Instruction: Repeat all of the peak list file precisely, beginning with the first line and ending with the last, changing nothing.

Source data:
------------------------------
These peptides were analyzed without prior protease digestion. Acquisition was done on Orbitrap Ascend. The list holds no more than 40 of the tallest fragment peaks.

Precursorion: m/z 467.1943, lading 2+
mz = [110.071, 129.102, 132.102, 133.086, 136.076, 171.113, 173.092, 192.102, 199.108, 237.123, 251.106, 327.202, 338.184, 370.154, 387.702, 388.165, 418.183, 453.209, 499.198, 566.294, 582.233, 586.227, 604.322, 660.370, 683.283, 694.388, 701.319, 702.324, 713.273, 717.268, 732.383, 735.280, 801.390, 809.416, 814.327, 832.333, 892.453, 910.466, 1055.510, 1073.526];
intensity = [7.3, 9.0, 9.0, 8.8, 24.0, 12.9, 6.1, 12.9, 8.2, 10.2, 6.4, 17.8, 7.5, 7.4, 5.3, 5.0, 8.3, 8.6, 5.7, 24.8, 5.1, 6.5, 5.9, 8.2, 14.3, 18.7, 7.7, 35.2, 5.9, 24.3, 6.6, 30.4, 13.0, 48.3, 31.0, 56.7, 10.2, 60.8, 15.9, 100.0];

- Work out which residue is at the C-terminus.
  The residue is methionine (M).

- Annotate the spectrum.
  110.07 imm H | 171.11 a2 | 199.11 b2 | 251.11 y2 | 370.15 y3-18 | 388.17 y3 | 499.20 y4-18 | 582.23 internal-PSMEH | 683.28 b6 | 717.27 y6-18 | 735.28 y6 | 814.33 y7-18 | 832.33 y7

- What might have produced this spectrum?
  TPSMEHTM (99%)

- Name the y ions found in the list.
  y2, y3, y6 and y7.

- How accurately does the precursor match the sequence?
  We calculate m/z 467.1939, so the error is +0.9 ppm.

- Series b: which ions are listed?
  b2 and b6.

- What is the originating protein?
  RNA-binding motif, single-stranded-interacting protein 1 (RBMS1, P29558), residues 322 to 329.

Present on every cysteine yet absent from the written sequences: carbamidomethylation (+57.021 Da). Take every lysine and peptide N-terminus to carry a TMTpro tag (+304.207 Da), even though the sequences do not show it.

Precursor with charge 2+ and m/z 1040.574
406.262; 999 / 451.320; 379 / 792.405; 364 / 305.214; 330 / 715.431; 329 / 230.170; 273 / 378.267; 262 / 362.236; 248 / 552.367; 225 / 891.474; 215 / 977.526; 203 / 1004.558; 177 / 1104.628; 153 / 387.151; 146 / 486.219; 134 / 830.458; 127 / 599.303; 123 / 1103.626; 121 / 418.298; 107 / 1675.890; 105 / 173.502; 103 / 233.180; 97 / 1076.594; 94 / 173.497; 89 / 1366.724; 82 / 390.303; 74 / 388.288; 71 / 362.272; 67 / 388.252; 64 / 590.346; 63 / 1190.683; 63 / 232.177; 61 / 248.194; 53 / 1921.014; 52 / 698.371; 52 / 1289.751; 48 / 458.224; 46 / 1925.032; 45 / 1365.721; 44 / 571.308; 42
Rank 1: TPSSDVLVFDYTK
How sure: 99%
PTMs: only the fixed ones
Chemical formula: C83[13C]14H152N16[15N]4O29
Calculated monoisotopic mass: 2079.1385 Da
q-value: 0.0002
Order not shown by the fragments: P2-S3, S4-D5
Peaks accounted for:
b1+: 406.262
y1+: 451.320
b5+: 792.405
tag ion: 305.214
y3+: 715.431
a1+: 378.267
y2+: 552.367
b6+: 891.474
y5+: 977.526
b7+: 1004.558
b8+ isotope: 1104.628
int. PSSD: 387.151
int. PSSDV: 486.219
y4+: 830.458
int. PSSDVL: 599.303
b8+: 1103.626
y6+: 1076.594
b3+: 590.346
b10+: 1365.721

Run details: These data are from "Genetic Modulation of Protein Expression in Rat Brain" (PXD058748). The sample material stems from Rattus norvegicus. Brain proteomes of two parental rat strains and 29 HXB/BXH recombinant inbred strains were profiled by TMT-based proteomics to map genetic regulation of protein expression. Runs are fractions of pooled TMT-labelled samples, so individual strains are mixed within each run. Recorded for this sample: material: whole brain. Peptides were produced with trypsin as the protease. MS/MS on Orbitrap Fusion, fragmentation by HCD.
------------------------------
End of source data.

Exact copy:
These peptides were analyzed without prior protease digestion. Acquisition was done on Orbitrap Ascend. The list holds no more than 40 of the tallest fragment peaks.

Precursorion: m/z 467.1943, lading 2+
mz = [110.071, 129.102, 132.102, 133.086, 136.076, 171.113, 173.092, 192.102, 199.108, 237.123, 251.106, 327.202, 338.184, 370.154, 387.702, 388.165, 418.183, 453.209, 499.198, 566.294, 582.233, 586.227, 604.322, 660.370, 683.283, 694.388, 701.319, 702.324, 713.273, 717.268, 732.383, 735.280, 801.390, 809.416, 814.327, 832.333, 892.453, 910.466, 1055.510, 1073.526];
intensity = [7.3, 9.0, 9.0, 8.8, 24.0, 12.9, 6.1, 12.9, 8.2, 10.2, 6.4, 17.8, 7.5, 7.4, 5.3, 5.0, 8.3, 8.6, 5.7, 24.8, 5.1, 6.5, 5.9, 8.2, 14.3, 18.7, 7.7, 35.2, 5.9, 24.3, 6.6, 30.4, 13.0, 48.3, 31.0, 56.7, 10.2, 60.8, 15.9, 100.0];

- Work out which residue is at the C-terminus.
  The residue is methionine (M).

- Annotate the spectrum.
  110.07 imm H | 171.11 a2 | 199.11 b2 | 251.11 y2 | 370.15 y3-18 | 388.17 y3 | 499.20 y4-18 | 582.23 internal-PSMEH | 683.28 b6 | 717.27 y6-18 | 735.28 y6 | 814.33 y7-18 | 832.33 y7

- What might have produced this spectrum?
  TPSMEHTM (99%)

- Name the y ions found in the list.
  y2, y3, y6 and y7.

- How accurately does the precursor match the sequence?
  We calculate m/z 467.1939, so the error is +0.9 ppm.

- Series b: which ions are listed?
  b2 and b6.

- What is the originating protein?
  RNA-binding motif, single-stranded-interacting protein 1 (RBMS1, P29558), residues 322 to 329.

Present on every cysteine yet absent from the written sequences: carbamidomethylation (+57.021 Da). Take every lysine and peptide N-terminus to carry a TMTpro tag (+304.207 Da), even though the sequences do not show it.

Precursor with charge 2+ and m/z 1040.574
406.262; 999 / 451.320; 379 / 792.405; 364 / 305.214; 330 / 715.431; 329 / 230.170; 273 / 378.267; 262 / 362.236; 248 / 552.367; 225 / 891.474; 215 / 977.526; 203 / 1004.558; 177 / 1104.628; 153 / 387.151; 146 / 486.219; 134 / 830.458; 127 / 599.303; 123 / 1103.626; 121 / 418.298; 107 / 1675.890; 105 / 173.502; 103 / 233.180; 97 / 1076.594; 94 / 173.497; 89 / 1366.724; 82 / 390.303; 74 / 388.288; 71 / 362.272; 67 / 388.252; 64 / 590.346; 63 / 1190.683; 63 / 232.177; 61 / 248.194; 53 / 1921.014; 52 / 698.371; 52 / 1289.751; 48 / 458.224; 46 / 1925.032; 45 / 1365.721; 44 / 571.308; 42
Rank 1: TPSSDVLVFDYTK
How sure: 99%
PTMs: only the fixed ones
Chemical formula: C83[13C]14H152N16[15N]4O29
Calculated monoisotopic mass: 2079.1385 Da
q-value: 0.0002
Order not shown by the fragments: P2-S3, S4-D5
Peaks accounted for:
b1+: 406.262
y1+: 451.320
b5+: 792.405
tag ion: 305.214
y3+: 715.431
a1+: 378.267
y2+: 552.367
b6+: 891.474
y5+: 977.526
b7+: 1004.558
b8+ isotope: 1104.628
int. PSSD: 387.151
int. PSSDV: 486.219
y4+: 830.458
int. PSSDVL: 599.303
b8+: 1103.626
y6+: 1076.594
b3+: 590.346
b10+: 1365.721

Run details: These data are from "Genetic Modulation of Protein Expression in Rat Brain" (PXD058748). The sample material stems from Rattus norvegicus. Brain proteomes of two parental rat strains and 29 HXB/BXH recombinant inbred strains were profiled by TMT-based proteomics to map genetic regulation of protein expression. Runs are fractions of pooled TMT-labelled samples, so individual strains are mixed within each run. Recorded for this sample: material: whole brain. Peptides were produced with trypsin as the protease. MS/MS on Orbitrap Fusion, fragmentation by HCD.